Finally, there is an unresolved conundrum, both for campaigners and sympathetic politicians, as to the role government should play in expanding coverage of the living wage. This is about philosophy as much as policy. Pure voluntarism, which has been the essence of the campaign to date, may well mean relatively slow progress. Too much statism, for instance through calls for legislation – effectively replacing the minimum wage with a living wage – or expensive tax incentives for employers, would, however, contravene the character of the living wage campaign which has been rooted in a civic process to get employers to take responsibility themselves for paying a decent wage on ethical grounds.  The chasm that exists between relying on moral suasion on the one hand, and top down legislation on the other, needs to be better explored.

While these challenges are real, they all arise from rare success. The living wage is an idea that chimes with the times, allied to a label that works, rooted in a progressive argument that doesn’t rely primarily on more state spending. And that puts it in a very small category indeed.

Many working in key sectors like construction are working below the living wage. Photograph: Getty Images

Gavin Kelly is a former Downing Street adviser to Gordon Brown and Tony Blair. He tweets @GavinJKelly1.

Grant Shapps on the campaign trail. Photo: Getty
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Grant Shapps resigns over Tory youth wing bullying scandal

The minister, formerly party chairman, has resigned over allegations of bullying and blackmail made against a Tory activist.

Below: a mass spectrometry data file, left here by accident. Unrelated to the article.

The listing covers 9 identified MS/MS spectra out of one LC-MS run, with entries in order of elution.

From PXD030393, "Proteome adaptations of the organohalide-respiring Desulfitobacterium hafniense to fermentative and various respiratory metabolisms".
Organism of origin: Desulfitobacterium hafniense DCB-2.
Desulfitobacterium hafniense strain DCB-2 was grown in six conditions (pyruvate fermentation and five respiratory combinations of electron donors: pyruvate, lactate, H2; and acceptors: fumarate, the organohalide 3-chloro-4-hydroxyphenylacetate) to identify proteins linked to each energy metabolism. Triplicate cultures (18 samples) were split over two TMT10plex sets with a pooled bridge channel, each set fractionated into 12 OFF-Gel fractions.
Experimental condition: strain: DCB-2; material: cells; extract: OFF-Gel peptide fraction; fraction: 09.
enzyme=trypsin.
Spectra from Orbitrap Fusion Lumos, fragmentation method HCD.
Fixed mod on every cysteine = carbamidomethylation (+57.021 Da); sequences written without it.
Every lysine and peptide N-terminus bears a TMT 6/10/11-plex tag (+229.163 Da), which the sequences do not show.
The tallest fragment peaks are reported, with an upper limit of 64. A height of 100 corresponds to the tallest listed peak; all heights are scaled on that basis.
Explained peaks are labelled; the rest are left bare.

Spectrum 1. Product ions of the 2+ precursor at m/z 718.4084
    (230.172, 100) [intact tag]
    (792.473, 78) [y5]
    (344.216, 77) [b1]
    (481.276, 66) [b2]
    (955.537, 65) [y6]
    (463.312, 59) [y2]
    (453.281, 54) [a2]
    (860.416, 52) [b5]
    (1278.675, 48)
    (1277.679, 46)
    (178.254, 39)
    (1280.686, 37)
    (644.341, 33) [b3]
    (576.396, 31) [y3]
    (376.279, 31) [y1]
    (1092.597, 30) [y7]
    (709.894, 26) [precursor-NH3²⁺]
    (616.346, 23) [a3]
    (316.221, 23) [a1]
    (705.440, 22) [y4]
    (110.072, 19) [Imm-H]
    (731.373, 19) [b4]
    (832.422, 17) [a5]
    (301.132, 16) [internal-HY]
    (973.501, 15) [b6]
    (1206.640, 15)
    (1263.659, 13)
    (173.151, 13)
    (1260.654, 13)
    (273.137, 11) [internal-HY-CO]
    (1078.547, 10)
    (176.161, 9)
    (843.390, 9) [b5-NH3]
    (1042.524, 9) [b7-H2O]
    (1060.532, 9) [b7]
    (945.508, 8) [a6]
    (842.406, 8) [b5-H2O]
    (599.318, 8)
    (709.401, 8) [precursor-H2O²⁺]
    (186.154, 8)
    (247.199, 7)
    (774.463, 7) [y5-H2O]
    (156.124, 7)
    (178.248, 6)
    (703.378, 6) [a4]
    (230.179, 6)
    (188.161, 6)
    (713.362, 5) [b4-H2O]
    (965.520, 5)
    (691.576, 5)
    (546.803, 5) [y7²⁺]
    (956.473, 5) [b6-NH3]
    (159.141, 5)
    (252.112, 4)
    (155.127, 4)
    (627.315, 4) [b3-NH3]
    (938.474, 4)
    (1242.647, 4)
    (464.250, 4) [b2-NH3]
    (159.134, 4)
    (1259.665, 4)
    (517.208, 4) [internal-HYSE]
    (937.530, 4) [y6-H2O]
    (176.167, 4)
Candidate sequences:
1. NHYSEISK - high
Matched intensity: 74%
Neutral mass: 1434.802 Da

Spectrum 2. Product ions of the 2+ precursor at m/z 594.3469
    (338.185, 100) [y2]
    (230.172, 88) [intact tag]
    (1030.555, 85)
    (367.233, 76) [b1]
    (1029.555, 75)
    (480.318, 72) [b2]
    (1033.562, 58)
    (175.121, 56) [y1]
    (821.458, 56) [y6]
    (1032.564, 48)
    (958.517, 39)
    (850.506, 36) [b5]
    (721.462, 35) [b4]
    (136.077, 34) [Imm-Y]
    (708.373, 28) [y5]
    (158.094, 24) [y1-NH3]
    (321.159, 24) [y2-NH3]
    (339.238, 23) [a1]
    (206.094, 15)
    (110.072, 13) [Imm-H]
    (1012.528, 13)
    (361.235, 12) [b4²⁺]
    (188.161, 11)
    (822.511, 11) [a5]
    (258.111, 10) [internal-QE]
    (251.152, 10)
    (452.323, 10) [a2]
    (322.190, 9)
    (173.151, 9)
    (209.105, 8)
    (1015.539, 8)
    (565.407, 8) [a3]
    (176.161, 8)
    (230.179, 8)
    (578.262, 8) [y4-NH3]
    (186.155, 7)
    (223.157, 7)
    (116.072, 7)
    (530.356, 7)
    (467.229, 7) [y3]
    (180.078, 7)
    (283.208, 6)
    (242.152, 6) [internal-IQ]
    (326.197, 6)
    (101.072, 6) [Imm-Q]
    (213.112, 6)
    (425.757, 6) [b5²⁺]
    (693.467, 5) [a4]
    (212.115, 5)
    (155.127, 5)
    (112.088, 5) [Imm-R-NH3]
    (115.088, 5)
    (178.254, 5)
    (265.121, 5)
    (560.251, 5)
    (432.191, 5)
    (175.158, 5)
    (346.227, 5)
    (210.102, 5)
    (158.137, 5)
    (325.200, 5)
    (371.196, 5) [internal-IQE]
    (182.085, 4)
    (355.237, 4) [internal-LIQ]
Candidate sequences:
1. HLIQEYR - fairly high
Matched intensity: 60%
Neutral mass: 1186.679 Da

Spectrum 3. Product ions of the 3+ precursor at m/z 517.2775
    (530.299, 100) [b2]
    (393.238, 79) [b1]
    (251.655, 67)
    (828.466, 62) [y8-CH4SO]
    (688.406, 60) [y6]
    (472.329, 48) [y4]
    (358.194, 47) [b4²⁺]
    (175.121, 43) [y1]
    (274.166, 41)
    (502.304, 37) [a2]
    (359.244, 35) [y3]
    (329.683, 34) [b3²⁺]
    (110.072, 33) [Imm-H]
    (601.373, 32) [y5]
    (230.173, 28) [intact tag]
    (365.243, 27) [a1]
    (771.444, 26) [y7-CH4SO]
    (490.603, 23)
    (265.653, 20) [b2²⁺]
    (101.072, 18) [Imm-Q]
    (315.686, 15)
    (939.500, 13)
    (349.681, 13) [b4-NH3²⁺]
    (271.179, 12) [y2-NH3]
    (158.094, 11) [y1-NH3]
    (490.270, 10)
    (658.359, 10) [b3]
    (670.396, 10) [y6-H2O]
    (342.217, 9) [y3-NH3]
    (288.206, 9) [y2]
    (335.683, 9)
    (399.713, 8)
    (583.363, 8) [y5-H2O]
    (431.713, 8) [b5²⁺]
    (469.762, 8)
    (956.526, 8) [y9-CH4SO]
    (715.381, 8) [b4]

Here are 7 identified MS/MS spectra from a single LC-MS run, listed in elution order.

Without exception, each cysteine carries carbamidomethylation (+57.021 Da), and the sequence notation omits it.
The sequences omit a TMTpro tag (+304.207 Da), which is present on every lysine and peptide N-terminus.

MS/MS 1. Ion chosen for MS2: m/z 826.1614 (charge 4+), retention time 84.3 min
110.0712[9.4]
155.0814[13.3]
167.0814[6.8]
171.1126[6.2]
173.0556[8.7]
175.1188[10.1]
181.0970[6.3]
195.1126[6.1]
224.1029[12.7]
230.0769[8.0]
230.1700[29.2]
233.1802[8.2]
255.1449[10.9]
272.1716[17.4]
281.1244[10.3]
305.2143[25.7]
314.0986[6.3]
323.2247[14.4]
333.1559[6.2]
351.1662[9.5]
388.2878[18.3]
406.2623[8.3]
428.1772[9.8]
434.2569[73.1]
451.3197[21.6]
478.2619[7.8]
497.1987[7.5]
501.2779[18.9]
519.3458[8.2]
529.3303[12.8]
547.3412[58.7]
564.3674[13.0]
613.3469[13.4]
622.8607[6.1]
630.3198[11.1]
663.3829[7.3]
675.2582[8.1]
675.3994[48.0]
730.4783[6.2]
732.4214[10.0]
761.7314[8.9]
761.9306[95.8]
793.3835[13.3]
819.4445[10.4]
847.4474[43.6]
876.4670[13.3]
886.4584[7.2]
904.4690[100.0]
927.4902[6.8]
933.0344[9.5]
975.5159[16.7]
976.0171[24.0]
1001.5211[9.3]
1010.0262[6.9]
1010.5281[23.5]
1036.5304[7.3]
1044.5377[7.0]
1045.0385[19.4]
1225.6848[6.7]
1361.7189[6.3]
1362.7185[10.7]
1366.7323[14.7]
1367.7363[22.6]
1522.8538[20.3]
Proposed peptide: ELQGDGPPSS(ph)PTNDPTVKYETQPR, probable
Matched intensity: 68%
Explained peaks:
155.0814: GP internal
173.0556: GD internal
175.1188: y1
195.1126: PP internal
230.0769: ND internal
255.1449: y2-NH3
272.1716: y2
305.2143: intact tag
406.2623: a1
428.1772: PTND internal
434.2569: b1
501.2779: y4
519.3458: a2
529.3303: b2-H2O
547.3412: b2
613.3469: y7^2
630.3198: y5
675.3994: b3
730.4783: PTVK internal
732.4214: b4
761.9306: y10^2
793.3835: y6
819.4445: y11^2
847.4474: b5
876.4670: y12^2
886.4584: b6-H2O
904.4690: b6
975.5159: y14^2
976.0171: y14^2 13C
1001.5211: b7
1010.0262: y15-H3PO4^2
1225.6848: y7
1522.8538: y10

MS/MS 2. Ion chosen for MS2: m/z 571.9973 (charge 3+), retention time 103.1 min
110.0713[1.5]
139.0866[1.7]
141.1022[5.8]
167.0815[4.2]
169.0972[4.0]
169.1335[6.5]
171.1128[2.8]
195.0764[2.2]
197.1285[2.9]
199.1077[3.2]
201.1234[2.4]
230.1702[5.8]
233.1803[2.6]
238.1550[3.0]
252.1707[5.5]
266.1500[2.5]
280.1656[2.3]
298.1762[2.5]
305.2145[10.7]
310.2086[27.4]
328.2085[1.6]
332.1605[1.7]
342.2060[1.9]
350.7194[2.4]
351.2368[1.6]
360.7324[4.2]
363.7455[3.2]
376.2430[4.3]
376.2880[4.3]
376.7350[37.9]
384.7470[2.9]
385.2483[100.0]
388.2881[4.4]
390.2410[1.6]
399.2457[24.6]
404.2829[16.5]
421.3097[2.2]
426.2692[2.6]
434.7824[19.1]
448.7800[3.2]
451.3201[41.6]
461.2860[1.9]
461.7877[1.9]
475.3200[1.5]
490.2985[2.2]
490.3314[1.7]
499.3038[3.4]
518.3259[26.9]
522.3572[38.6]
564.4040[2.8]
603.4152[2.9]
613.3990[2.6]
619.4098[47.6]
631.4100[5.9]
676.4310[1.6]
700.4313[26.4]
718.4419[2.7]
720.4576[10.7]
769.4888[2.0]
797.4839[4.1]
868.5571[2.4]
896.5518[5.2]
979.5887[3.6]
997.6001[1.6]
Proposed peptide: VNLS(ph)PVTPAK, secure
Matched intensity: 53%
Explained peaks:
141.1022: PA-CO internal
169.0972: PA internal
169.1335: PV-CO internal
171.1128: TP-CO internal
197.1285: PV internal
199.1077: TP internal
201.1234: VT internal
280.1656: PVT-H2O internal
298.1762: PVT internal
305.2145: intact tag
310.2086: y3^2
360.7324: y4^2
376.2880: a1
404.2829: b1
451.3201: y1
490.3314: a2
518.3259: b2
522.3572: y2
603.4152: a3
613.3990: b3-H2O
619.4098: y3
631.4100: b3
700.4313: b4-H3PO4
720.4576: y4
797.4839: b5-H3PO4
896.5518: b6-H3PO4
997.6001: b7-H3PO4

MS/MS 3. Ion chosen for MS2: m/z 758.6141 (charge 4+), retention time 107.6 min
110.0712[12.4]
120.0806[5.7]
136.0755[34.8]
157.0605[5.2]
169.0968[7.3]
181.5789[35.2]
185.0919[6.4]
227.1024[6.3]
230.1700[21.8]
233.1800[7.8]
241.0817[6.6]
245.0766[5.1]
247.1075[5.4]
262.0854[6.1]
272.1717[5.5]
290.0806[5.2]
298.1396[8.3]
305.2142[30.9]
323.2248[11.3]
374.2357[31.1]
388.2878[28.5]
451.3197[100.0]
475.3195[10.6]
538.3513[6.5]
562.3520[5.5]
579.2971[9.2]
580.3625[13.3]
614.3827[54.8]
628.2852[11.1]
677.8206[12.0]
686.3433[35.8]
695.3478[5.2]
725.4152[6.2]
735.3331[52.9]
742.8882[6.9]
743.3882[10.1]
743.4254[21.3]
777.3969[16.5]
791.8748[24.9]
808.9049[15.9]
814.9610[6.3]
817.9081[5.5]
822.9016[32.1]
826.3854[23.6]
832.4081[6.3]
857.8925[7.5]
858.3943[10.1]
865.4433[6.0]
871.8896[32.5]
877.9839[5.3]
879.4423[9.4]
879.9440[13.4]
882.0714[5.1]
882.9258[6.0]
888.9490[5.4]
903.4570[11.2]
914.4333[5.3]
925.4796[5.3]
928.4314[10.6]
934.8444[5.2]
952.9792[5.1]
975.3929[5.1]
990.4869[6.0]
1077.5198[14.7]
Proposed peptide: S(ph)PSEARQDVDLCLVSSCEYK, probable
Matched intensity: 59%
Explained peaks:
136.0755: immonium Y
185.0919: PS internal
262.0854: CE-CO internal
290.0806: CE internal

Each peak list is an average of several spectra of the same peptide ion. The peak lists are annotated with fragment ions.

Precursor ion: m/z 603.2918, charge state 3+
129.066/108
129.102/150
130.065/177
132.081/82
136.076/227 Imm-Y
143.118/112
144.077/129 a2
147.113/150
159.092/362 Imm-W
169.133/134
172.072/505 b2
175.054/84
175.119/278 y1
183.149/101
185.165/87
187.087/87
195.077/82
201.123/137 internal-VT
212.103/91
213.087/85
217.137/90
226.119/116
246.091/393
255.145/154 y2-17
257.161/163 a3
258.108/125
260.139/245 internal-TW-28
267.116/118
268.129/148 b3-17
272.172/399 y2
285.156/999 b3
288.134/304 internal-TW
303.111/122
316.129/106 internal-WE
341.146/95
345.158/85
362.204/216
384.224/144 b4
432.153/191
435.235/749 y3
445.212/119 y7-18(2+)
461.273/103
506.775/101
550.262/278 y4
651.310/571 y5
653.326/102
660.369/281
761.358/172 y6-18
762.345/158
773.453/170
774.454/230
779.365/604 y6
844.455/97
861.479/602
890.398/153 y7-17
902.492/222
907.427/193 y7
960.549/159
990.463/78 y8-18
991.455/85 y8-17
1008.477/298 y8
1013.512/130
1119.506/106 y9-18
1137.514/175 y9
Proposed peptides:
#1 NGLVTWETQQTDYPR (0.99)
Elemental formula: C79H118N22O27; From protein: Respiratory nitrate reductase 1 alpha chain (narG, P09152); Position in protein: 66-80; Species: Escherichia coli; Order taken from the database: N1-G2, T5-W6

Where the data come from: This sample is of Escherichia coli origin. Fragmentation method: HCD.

Grant Shapps, who was a key figure in the Tory general election campaign, has resigned following allegations about a bullying scandal among Conservative activists.

Shapps was formerly party chairman, but was demoted to international development minister after May. His formal statement is expected shortly.

The resignation follows lurid claims about bullying and blackmail among Tory activists. One, Mark Clarke, has been accused of putting pressure on a fellow activist who complained about his behaviour to withdraw the allegation. The complainant, Elliot Johnson, later killed himself.

The junior Treasury minister Robert Halfon also revealed that he had an affair with a young activist after being warned that Clarke planned to blackmail him over the relationship. Former Tory chair Sayeedi Warsi says that she was targeted by Clarke on Twitter, where he tried to portray her as an anti-semite. 

Shapps appointed Mark Clarke to run RoadTrip 2015, where young Tory activists toured key marginals on a bus before the general election. 

Today, the Guardian published an emotional interview with the parents of 21-year-old Elliot Johnson, the activist who killed himself, in which they called for Shapps to consider his position. Ray Johnson also spoke to BBC's Newsnight:


The Johnson family claimed that Shapps and co-chair Andrew Feldman had failed to act on complaints made against Clarke. Feldman says he did not hear of the bullying claims until August. 

Asked about the case at a conference in Malta, David Cameron pointedly refused to offer Shapps his full backing, saying a statement would be released. “I think it is important that on the tragic case that took place that the coroner’s inquiry is allowed to proceed properly," he added. “I feel deeply for his parents, It is an appalling loss to suffer and that is why it is so important there is a proper coroner’s inquiry. In terms of what the Conservative party should do, there should be and there is a proper inquiry that asks all the questions as people come forward. That will take place. It is a tragic loss of a talented young life and it is not something any parent should go through and I feel for them deeply.” 

Mark Clarke denies any wrongdoing.

Helen Lewis is deputy editor of the New Statesman. She has presented BBC Radio 4’s Week in Westminster and is a regular panellist on BBC1’s Sunday Politics.